Proposed Short-Term Rental Tax Bill Generates Discussion at Town Hall Meeting

Legislative Plan Falls Short in State Committee

Bob Volpe and Rick Langenberg

A quasi, town hall meeting, sponsored by Teller County Assessor Colt Simmons and Colorado State Representative Mark Baisley, occurred last week at Vectra Bank in Woodland Park to discuss a proposed tax on short-term-rental properties.

The bill, sponsored by State Representative Chris Hansen, died in a legislative committee prior to the forum. It did, however supply community input on the idea of taxing short-term-rental (STR) properties.

Several meeting attendees and business owners have told TMJ they expect another proposal to return to the state legislative arena in some format.

Approximately 25 people attended the meeting. In attendance were people who operate bed and breakfast properties in the area.  Also attending were a variety of community leaders and officials, including Woodland Park Mayor Pro Tem Hilary LaBarre, Woodland Park Councilwoman Catherine Nakia, Teller County Chief Deputy Appraiser, Michael Akana, Teller County Assessor Colt Simmons and members of the community.

The Hansen bill would establish the property tax classification of short-term-rentals. It would have required short-term-rentals that operate more than 30-days a year to pay a lodging property tax for each additional day over 30-days. The additional tax rate would have been 29-percent.

Hansen’s bill never made it out of a committee comprised of six members, three Democrats, and three Republicans. The bill was defeated by a 5-1 vote. Only Hansen voted for the bill in committee.

The issue of short-term-rentals has become a hot topic in Colorado and much of the country. It has recently reared its head as an issue in Woodland Park, due to investors discovering the potential financial rewards open to them by buying up residential property in the city.

Former Planning Commissioner, Jerry Penland recently spoke at a planning commission meeting, describing  his fears that out of state and out of country investors are buying up properties in Woodland Park with little or no regulation.

Penland described short-term-rentals as an “invasion” on the city. He stated that short-term-rentals are taking away properties that could be bought by families who are in need of housing. Penland went on to note several cities that have addressed the problem by placing strong regulations on when, where, and how short term rentals would be allowed in their cities.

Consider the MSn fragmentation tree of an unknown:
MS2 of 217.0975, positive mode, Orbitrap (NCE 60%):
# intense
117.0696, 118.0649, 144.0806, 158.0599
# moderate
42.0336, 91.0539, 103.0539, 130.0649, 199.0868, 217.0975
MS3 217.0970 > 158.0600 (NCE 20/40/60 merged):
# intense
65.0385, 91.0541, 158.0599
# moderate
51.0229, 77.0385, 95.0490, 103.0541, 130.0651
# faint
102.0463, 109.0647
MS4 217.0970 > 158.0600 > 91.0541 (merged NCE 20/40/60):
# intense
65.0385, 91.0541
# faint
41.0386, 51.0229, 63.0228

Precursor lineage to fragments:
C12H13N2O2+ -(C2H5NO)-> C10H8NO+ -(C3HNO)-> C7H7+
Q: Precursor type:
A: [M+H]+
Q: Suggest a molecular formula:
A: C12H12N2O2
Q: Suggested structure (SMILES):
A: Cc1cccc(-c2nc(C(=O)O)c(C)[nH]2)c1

One concern Penland has is the industry is being run by investors from out of town, and even outside the country. He stated that these investors have no interest or concern for the quality of life in the city, but only in the return on investment profit. According to Penland, at this time, Woodland Park has 103 short term rental properties operating in the city.

Penland claimed the city is encouraging these properties by not controlling the industry. He laid out a list of regulations that other cities have put in place to regulate these properties. He quoted from investment property publications that say Woodland Park is a gold mine for investors to buy up residential properties in the city due to lack of rules and regulations that would otherwise discourage investment. Penland made it clear he is not against Woodland Park home owners from turning their property into short term rentals for their own benefit, and he did acknowledge that city staff is looking into the issues, but suggested the planning commission should be the ones taking the lead on the issue.

The issue was also addressed by the Woodland Park City Council at last week’s meeting (see related story).They recommended establishing a workshop on the subject of further regulations for STRs.

In Cripple Creek, elected leaders have imposed a temporary moratorium on the issuing of any more STR licenses for nine months for further review. They fear these units could have an impact on the town’s limited supply of workforce housing and want to evaluate the issue more.   Similar bans have occurred in several Colorado ski towns.

On the other side of the coin, vacation rentals can represent a key revenue source for the local community and comprise a major proponent of summer visitation, especially in Green Mountain Falls and the lower Ute Pass area.

One business owner in Green Mountain Falls told TMJ that property tax hikes, like the one recently proposed, could have a huge impact on summer visitation and the area’s tourism economy.  Despite the defeat of this legislation, some business owners and community leaders don’t expect the debate over STR properties at the state level to die anytime soon.